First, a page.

October 14, 2011 by Mike Landry
It’s about five in the morning and I can’t sleep.
So online I start reading the Standard Highway Signs and Markings (SHSM) Book – Interim Releases for New and Revised Signs of the Manual on Uniform Traffic Control Devices of the Federal Highway Administration of the U.S. Department of Transportation.
That title alone should be enough to send me back to bed.
But there’s somewhat interesting stuff here, at least to me, an individual who collects useless information (and who put it to good use by becoming a college professor). For highway engineers, there are valuable instructions that most of us don’t think about. The online book has PDF files containing samples of what highway signs should look like and the entire effort is to make signs uniform in color, shape, reflectivity, and size. That way, a driver anywhere in the country can readily understand road characteristics and hazards.
Of course. Makes sense.
But there is one area in which the Department of Transportation completely lost it and came up with sign regulations that were absurd, expensive, and, quite frankly, none of their business.
It was in the area of what we commonly call “street signs,” the signs that tell us the names of streets. And the federal government decided that by 2018, municipalities, townships, and counties needed to have streets signs that were uniform in size, color, type style and reflectivity. That meant taking down their current street signs and replacing them with the “new and improved” ones.
Faced with the $100 cost for each sign, local governments, the ones who have to pay the bills (with our tax money) let out such a howl that in August Transportation Secretary Ray LaHood backed off and said “common sense” (words rarely heard among big-government types) dictated that the street sign replacement requirement be scrapped.
There is a lesson here, something the Founding Fathers incorporated into the Constitution: some things are better left to the states; other things are naturally the sphere of the federal government.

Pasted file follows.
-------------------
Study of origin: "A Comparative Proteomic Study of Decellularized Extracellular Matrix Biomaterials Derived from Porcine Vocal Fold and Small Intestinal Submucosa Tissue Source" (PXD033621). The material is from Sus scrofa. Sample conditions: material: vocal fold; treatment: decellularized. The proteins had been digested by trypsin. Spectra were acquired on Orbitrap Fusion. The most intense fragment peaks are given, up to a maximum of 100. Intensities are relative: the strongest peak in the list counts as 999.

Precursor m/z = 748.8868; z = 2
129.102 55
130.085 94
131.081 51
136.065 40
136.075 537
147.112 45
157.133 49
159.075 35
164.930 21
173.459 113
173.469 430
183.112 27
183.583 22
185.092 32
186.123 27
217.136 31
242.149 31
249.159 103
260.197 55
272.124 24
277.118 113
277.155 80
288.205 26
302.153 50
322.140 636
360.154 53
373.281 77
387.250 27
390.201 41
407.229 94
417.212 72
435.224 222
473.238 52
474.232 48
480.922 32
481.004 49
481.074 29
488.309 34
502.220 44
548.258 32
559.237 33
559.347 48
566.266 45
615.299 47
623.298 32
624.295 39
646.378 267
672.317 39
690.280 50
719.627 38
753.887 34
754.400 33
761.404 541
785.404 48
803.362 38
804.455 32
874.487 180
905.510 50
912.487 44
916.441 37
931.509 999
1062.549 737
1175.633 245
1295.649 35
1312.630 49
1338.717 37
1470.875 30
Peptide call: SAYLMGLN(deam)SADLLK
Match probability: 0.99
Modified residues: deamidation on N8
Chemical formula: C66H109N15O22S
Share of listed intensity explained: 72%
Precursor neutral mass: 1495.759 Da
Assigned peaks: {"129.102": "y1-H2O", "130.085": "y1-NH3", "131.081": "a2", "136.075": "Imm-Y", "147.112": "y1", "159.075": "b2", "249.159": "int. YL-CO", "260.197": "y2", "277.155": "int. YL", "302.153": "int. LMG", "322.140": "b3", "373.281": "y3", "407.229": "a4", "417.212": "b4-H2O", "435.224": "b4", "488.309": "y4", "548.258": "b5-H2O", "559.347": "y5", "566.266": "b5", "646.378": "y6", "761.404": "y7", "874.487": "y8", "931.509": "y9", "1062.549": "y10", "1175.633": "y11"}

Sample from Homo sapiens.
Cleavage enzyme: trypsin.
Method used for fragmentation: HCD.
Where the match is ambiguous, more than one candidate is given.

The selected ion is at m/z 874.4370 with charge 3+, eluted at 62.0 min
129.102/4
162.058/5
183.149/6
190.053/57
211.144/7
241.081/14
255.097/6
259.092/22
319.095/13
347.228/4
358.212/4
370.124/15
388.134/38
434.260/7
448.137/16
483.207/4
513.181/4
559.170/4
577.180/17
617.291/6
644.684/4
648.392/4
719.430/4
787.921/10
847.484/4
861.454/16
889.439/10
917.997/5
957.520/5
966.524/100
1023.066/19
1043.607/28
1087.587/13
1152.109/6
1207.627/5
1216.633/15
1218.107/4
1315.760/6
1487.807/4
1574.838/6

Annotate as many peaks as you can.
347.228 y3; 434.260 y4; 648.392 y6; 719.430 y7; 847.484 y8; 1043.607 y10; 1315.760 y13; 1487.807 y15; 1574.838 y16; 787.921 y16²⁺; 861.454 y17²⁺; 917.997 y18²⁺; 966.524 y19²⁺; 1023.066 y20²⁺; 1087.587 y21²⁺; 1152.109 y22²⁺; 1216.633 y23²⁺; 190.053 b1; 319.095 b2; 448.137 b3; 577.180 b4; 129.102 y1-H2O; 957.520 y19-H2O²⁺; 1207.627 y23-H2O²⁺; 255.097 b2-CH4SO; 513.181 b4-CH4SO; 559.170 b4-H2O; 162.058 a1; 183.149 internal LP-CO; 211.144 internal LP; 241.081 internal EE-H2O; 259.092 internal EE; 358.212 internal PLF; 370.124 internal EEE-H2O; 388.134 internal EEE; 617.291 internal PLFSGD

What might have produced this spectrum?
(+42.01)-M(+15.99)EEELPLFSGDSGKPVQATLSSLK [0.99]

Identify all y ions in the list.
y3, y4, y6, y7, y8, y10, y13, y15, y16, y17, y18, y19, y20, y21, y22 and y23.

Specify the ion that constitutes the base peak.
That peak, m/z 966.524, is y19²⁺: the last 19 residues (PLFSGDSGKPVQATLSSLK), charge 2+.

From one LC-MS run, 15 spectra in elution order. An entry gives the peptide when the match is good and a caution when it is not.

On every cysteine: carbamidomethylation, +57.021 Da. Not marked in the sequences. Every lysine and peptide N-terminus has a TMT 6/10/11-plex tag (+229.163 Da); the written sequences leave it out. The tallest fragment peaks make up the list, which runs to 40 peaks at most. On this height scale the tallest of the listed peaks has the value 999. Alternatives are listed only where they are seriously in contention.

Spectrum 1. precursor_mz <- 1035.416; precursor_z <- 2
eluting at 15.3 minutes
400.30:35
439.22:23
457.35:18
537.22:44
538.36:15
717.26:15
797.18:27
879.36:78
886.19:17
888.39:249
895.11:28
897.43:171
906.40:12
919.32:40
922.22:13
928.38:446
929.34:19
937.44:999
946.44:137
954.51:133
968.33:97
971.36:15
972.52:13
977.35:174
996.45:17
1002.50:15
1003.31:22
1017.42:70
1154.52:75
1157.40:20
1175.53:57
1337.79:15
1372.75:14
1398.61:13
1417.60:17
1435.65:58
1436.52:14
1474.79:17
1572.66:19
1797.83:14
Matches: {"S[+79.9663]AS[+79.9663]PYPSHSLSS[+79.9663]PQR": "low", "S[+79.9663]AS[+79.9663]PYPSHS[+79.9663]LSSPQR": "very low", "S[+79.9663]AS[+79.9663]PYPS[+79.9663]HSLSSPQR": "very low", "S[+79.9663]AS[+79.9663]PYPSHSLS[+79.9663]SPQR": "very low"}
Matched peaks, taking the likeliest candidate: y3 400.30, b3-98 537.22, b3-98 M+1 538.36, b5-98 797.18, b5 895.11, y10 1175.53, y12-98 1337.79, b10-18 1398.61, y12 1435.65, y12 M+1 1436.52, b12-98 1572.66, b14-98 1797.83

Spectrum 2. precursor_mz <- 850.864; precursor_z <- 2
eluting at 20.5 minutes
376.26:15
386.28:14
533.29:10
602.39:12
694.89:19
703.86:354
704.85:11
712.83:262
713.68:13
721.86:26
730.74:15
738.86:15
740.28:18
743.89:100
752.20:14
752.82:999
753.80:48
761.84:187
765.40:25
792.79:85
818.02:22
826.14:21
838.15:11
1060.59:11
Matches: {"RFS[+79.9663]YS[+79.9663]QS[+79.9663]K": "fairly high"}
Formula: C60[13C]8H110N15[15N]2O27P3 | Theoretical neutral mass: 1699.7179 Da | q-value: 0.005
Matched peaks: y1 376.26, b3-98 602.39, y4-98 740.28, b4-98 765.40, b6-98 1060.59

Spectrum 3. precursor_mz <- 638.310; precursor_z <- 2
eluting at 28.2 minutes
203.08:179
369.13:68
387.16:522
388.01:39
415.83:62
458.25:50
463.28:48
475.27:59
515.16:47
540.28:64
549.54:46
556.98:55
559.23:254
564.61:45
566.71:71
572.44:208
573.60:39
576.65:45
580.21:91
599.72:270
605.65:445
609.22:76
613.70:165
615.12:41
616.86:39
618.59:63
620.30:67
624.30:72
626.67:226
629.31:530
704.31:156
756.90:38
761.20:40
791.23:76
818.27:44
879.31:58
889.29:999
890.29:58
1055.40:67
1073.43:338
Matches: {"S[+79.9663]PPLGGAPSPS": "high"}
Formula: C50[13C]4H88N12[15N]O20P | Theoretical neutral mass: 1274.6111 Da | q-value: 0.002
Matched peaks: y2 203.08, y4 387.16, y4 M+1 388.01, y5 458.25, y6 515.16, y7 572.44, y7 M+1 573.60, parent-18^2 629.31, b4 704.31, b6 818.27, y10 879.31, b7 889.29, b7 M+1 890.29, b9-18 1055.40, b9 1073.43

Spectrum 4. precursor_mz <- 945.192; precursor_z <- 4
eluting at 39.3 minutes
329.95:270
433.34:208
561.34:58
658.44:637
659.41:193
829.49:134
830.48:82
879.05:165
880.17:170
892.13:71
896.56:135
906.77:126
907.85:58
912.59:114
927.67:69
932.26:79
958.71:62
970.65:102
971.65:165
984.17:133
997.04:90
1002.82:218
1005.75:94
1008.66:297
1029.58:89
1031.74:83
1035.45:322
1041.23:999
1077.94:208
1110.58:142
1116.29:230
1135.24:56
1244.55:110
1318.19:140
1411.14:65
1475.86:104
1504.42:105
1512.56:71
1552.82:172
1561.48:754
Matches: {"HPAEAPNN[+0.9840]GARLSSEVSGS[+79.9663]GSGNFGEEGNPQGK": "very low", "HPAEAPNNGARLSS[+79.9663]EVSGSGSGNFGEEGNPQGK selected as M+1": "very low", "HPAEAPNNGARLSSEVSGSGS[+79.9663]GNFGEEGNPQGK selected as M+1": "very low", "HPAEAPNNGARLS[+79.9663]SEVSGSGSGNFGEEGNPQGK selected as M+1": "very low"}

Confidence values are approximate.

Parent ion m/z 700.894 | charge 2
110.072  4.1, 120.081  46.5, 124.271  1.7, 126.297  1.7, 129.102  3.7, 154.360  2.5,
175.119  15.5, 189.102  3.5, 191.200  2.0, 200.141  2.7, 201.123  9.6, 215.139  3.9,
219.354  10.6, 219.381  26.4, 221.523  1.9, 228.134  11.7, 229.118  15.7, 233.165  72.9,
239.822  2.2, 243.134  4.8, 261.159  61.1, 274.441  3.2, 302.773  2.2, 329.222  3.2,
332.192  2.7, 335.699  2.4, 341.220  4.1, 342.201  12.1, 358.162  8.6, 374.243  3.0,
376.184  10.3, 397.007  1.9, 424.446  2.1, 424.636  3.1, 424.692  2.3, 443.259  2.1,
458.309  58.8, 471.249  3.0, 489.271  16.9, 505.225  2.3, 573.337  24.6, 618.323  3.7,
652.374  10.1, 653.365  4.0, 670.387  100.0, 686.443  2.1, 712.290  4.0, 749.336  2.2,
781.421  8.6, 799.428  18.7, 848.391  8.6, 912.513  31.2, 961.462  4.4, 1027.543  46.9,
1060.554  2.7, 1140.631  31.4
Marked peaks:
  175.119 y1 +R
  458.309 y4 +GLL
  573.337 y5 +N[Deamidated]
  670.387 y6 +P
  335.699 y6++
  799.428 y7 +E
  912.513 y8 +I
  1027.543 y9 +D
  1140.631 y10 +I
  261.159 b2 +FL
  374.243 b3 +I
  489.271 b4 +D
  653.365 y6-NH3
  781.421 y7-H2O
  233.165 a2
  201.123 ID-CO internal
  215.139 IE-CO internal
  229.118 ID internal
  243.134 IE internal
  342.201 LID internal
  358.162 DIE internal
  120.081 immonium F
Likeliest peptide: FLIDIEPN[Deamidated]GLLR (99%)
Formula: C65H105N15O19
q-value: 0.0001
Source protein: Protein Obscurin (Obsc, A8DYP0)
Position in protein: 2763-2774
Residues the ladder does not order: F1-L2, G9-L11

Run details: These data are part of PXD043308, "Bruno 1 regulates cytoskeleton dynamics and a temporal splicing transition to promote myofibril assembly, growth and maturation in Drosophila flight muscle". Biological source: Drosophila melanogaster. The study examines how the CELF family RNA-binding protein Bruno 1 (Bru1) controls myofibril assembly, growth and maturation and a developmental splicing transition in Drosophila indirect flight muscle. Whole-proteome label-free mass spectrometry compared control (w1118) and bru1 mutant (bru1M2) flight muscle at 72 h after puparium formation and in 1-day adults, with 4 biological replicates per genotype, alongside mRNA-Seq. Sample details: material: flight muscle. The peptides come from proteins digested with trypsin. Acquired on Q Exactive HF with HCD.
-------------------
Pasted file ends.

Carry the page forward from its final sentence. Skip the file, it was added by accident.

Aristotle spelled it out in detail: basic human needs, he said, should be met by the most basic human unit, the family. What the family can’t handle should be done by the local community, what the local community can’t handle should be done by the next biggest entity, in our case the county, then on up the scale to the state and federal governments.
So the family decides its basic needs on health care, retirement, educating children, etc. At the other end of the scale, the federal government deals with things like defense. And local governments decide mundane things about potholes and sewage systems.
As a result, families shouldn’t preside over traffic court, counties shouldn’t buy aircraft carriers and the federal government shouldn’t regulate local street signs.
Despite Secretary LaHood’s criticism of the street sign regulations, somehow I think they’ll be back. It is, after all, about federal incursion into just about everything.
That, sad to say, is a sign of the times.
A Washington County resident, Mike Landry is professor of business administration at Northeastern State University in Tahlequah, Oklahoma. He hosts Tea Time in America sponsored by the Washington County Tea Party 9:30 to 10 a.m. Thursdays on KURM, 790 AM and 100.3 FM, and blogs at www.wildcatcreekreview.blogspot.com